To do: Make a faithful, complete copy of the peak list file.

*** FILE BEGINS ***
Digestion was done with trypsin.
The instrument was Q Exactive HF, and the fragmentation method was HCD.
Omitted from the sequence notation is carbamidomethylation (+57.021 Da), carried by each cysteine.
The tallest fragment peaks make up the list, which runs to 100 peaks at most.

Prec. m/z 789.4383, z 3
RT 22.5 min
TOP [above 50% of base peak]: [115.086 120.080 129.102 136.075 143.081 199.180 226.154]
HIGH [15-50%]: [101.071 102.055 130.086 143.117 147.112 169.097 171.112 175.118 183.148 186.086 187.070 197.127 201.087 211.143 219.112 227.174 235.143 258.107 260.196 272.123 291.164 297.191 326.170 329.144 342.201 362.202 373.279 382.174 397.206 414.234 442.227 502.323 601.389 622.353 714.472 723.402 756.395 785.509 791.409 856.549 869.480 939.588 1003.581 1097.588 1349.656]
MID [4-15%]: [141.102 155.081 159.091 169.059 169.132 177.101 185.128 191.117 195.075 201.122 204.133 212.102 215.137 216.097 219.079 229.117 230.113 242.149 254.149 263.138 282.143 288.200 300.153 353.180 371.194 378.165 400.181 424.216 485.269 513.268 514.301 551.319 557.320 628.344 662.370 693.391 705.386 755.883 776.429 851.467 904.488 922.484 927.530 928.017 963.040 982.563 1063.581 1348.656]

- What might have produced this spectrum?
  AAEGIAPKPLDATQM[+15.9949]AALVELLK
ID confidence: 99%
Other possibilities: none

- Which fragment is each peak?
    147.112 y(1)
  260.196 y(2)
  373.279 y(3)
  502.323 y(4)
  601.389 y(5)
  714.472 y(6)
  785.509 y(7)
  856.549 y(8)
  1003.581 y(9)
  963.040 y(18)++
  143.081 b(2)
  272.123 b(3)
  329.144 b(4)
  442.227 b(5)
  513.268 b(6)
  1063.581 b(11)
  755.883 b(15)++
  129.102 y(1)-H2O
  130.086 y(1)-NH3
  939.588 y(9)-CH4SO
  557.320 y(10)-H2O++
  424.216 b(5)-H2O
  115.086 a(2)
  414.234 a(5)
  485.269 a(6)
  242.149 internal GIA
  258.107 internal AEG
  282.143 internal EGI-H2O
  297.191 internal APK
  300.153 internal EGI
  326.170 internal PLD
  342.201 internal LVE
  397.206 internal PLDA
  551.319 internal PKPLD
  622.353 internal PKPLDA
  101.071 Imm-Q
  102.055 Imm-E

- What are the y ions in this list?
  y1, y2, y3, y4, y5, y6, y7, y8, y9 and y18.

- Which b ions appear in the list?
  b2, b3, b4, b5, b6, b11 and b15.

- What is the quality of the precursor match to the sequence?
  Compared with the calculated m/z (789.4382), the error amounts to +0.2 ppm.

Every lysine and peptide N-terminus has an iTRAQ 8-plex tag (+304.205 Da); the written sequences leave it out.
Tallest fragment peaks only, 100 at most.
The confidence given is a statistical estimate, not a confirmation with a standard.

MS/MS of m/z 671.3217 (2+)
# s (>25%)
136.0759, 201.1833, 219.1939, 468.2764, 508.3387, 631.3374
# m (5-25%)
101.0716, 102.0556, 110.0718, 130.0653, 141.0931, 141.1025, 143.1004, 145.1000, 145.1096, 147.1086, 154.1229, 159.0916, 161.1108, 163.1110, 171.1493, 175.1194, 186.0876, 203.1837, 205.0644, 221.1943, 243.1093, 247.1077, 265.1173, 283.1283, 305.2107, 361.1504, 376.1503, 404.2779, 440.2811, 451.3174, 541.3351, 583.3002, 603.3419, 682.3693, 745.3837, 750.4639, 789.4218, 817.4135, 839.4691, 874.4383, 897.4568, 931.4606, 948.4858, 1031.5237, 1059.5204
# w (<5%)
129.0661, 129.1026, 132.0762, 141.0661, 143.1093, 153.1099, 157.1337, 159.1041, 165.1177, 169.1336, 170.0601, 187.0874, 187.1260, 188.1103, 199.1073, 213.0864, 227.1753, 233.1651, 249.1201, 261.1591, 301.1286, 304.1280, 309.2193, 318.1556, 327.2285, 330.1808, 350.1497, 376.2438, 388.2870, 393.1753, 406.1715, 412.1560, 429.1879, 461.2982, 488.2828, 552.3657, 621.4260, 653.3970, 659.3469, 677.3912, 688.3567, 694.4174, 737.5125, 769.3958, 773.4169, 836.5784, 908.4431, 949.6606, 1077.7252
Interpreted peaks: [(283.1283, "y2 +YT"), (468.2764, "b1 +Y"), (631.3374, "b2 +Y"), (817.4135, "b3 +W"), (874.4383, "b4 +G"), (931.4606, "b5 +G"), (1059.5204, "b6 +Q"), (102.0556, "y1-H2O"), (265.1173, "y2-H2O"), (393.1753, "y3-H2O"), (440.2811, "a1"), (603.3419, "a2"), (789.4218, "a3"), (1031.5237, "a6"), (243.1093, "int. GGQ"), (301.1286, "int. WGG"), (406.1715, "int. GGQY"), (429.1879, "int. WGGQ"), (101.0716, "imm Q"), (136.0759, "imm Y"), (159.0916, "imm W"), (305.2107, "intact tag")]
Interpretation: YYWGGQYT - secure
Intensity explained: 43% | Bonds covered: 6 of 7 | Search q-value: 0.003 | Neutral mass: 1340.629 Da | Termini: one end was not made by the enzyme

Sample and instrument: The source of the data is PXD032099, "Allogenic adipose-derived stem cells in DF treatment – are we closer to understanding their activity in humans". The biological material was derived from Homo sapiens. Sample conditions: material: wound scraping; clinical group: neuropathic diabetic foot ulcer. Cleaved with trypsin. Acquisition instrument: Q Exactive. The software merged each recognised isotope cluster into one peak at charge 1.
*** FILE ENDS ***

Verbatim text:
Digestion was done with trypsin.
The instrument was Q Exactive HF, and the fragmentation method was HCD.
Omitted from the sequence notation is carbamidomethylation (+57.021 Da), carried by each cysteine.
The tallest fragment peaks make up the list, which runs to 100 peaks at most.

Prec. m/z 789.4383, z 3
RT 22.5 min
TOP [above 50% of base peak]: [115.086 120.080 129.102 136.075 143.081 199.180 226.154]
HIGH [15-50%]: [101.071 102.055 130.086 143.117 147.112 169.097 171.112 175.118 183.148 186.086 187.070 197.127 201.087 211.143 219.112 227.174 235.143 258.107 260.196 272.123 291.164 297.191 326.170 329.144 342.201 362.202 373.279 382.174 397.206 414.234 442.227 502.323 601.389 622.353 714.472 723.402 756.395 785.509 791.409 856.549 869.480 939.588 1003.581 1097.588 1349.656]
MID [4-15%]: [141.102 155.081 159.091 169.059 169.132 177.101 185.128 191.117 195.075 201.122 204.133 212.102 215.137 216.097 219.079 229.117 230.113 242.149 254.149 263.138 282.143 288.200 300.153 353.180 371.194 378.165 400.181 424.216 485.269 513.268 514.301 551.319 557.320 628.344 662.370 693.391 705.386 755.883 776.429 851.467 904.488 922.484 927.530 928.017 963.040 982.563 1063.581 1348.656]

- What might have produced this spectrum?
  AAEGIAPKPLDATQM[+15.9949]AALVELLK
ID confidence: 99%
Other possibilities: none

- Which fragment is each peak?
    147.112 y(1)
  260.196 y(2)
  373.279 y(3)
  502.323 y(4)
  601.389 y(5)
  714.472 y(6)
  785.509 y(7)
  856.549 y(8)
  1003.581 y(9)
  963.040 y(18)++
  143.081 b(2)
  272.123 b(3)
  329.144 b(4)
  442.227 b(5)
  513.268 b(6)
  1063.581 b(11)
  755.883 b(15)++
  129.102 y(1)-H2O
  130.086 y(1)-NH3
  939.588 y(9)-CH4SO
  557.320 y(10)-H2O++
  424.216 b(5)-H2O
  115.086 a(2)
  414.234 a(5)
  485.269 a(6)
  242.149 internal GIA
  258.107 internal AEG
  282.143 internal EGI-H2O
  297.191 internal APK
  300.153 internal EGI
  326.170 internal PLD
  342.201 internal LVE
  397.206 internal PLDA
  551.319 internal PKPLD
  622.353 internal PKPLDA
  101.071 Imm-Q
  102.055 Imm-E

- What are the y ions in this list?
  y1, y2, y3, y4, y5, y6, y7, y8, y9 and y18.

- Which b ions appear in the list?
  b2, b3, b4, b5, b6, b11 and b15.

- What is the quality of the precursor match to the sequence?
  Compared with the calculated m/z (789.4382), the error amounts to +0.2 ppm.

Every lysine and peptide N-terminus has an iTRAQ 8-plex tag (+304.205 Da); the written sequences leave it out.
Tallest fragment peaks only, 100 at most.
The confidence given is a statistical estimate, not a confirmation with a standard.

MS/MS of m/z 671.3217 (2+)
# s (>25%)
136.0759, 201.1833, 219.1939, 468.2764, 508.3387, 631.3374
# m (5-25%)
101.0716, 102.0556, 110.0718, 130.0653, 141.0931, 141.1025, 143.1004, 145.1000, 145.1096, 147.1086, 154.1229, 159.0916, 161.1108, 163.1110, 171.1493, 175.1194, 186.0876, 203.1837, 205.0644, 221.1943, 243.1093, 247.1077, 265.1173, 283.1283, 305.2107, 361.1504, 376.1503, 404.2779, 440.2811, 451.3174, 541.3351, 583.3002, 603.3419, 682.3693, 745.3837, 750.4639, 789.4218, 817.4135, 839.4691, 874.4383, 897.4568, 931.4606, 948.4858, 1031.5237, 1059.5204
# w (<5%)
129.0661, 129.1026, 132.0762, 141.0661, 143.1093, 153.1099, 157.1337, 159.1041, 165.1177, 169.1336, 170.0601, 187.0874, 187.1260, 188.1103, 199.1073, 213.0864, 227.1753, 233.1651, 249.1201, 261.1591, 301.1286, 304.1280, 309.2193, 318.1556, 327.2285, 330.1808, 350.1497, 376.2438, 388.2870, 393.1753, 406.1715, 412.1560, 429.1879, 461.2982, 488.2828, 552.3657, 621.4260, 653.3970, 659.3469, 677.3912, 688.3567, 694.4174, 737.5125, 769.3958, 773.4169, 836.5784, 908.4431, 949.6606, 1077.7252
Interpreted peaks: [(283.1283, "y2 +YT"), (468.2764, "b1 +Y"), (631.3374, "b2 +Y"), (817.4135, "b3 +W"), (874.4383, "b4 +G"), (931.4606, "b5 +G"), (1059.5204, "b6 +Q"), (102.0556, "y1-H2O"), (265.1173, "y2-H2O"), (393.1753, "y3-H2O"), (440.2811, "a1"), (603.3419, "a2"), (789.4218, "a3"), (1031.5237, "a6"), (243.1093, "int. GGQ"), (301.1286, "int. WGG"), (406.1715, "int. GGQY"), (429.1879, "int. WGGQ"), (101.0716, "imm Q"), (136.0759, "imm Y"), (159.0916, "imm W"), (305.2107, "intact tag")]
Interpretation: YYWGGQYT - secure
Intensity explained: 43% | Bonds covered: 6 of 7 | Search q-value: 0.003 | Neutral mass: 1340.629 Da | Termini: one end was not made by the enzyme

Sample and instrument: The source of the data is PXD032099, "Allogenic adipose-derived stem cells in DF treatment – are we closer to understanding their activity in humans". The biological material was derived from Homo sapiens. Sample conditions: material: wound scraping; clinical group: neuropathic diabetic foot ulcer. Cleaved with trypsin. Acquisition instrument: Q Exactive. The software merged each recognised isotope cluster into one peak at charge 1.